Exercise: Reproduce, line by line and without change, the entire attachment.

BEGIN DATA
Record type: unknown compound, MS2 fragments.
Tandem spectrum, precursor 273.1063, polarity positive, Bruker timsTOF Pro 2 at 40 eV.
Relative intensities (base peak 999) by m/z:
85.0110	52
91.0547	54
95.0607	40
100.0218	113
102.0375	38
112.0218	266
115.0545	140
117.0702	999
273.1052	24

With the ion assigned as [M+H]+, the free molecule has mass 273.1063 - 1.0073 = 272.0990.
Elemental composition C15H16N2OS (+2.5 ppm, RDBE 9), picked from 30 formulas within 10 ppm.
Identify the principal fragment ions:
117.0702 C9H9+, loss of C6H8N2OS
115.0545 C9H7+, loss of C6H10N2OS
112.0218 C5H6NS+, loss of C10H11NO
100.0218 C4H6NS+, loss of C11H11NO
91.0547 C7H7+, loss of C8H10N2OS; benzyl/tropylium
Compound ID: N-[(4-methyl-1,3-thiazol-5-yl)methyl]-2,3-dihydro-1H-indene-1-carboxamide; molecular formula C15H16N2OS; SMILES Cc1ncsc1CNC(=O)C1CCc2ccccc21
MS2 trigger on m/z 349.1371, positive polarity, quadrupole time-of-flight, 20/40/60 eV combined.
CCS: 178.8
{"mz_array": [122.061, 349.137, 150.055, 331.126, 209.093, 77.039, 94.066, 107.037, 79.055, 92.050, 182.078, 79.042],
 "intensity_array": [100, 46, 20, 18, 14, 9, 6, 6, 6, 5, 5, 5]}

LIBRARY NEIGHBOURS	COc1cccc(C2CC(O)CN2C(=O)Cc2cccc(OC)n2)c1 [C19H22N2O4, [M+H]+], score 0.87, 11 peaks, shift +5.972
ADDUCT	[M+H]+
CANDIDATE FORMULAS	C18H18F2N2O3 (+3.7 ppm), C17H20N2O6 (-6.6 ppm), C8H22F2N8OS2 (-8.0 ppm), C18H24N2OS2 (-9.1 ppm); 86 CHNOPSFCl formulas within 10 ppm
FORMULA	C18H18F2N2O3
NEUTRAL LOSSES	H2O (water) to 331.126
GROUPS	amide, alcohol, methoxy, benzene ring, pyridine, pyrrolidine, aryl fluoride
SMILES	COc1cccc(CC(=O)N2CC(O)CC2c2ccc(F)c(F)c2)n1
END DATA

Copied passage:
Record type: unknown compound, MS2 fragments.
Tandem spectrum, precursor 273.1063, polarity positive, Bruker timsTOF Pro 2 at 40 eV.
Relative intensities (base peak 999) by m/z:
85.0110	52
91.0547	54
95.0607	40
100.0218	113
102.0375	38
112.0218	266
115.0545	140
117.0702	999
273.1052	24

With the ion assigned as [M+H]+, the free molecule has mass 273.1063 - 1.0073 = 272.0990.
Elemental composition C15H16N2OS (+2.5 ppm, RDBE 9), picked from 30 formulas within 10 ppm.
Identify the principal fragment ions:
117.0702 C9H9+, loss of C6H8N2OS
115.0545 C9H7+, loss of C6H10N2OS
112.0218 C5H6NS+, loss of C10H11NO
100.0218 C4H6NS+, loss of C11H11NO
91.0547 C7H7+, loss of C8H10N2OS; benzyl/tropylium
Compound ID: N-[(4-methyl-1,3-thiazol-5-yl)methyl]-2,3-dihydro-1H-indene-1-carboxamide; molecular formula C15H16N2OS; SMILES Cc1ncsc1CNC(=O)C1CCc2ccccc21
MS2 trigger on m/z 349.1371, positive polarity, quadrupole time-of-flight, 20/40/60 eV combined.
CCS: 178.8
{"mz_array": [122.061, 349.137, 150.055, 331.126, 209.093, 77.039, 94.066, 107.037, 79.055, 92.050, 182.078, 79.042],
 "intensity_array": [100, 46, 20, 18, 14, 9, 6, 6, 6, 5, 5, 5]}

LIBRARY NEIGHBOURS	COc1cccc(C2CC(O)CN2C(=O)Cc2cccc(OC)n2)c1 [C19H22N2O4, [M+H]+], score 0.87, 11 peaks, shift +5.972
ADDUCT	[M+H]+
CANDIDATE FORMULAS	C18H18F2N2O3 (+3.7 ppm), C17H20N2O6 (-6.6 ppm), C8H22F2N8OS2 (-8.0 ppm), C18H24N2OS2 (-9.1 ppm); 86 CHNOPSFCl formulas within 10 ppm
FORMULA	C18H18F2N2O3
NEUTRAL LOSSES	H2O (water) to 331.126
GROUPS	amide, alcohol, methoxy, benzene ring, pyridine, pyrrolidine, aryl fluoride
SMILES	COc1cccc(CC(=O)N2CC(O)CC2c2ccc(F)c(F)c2)n1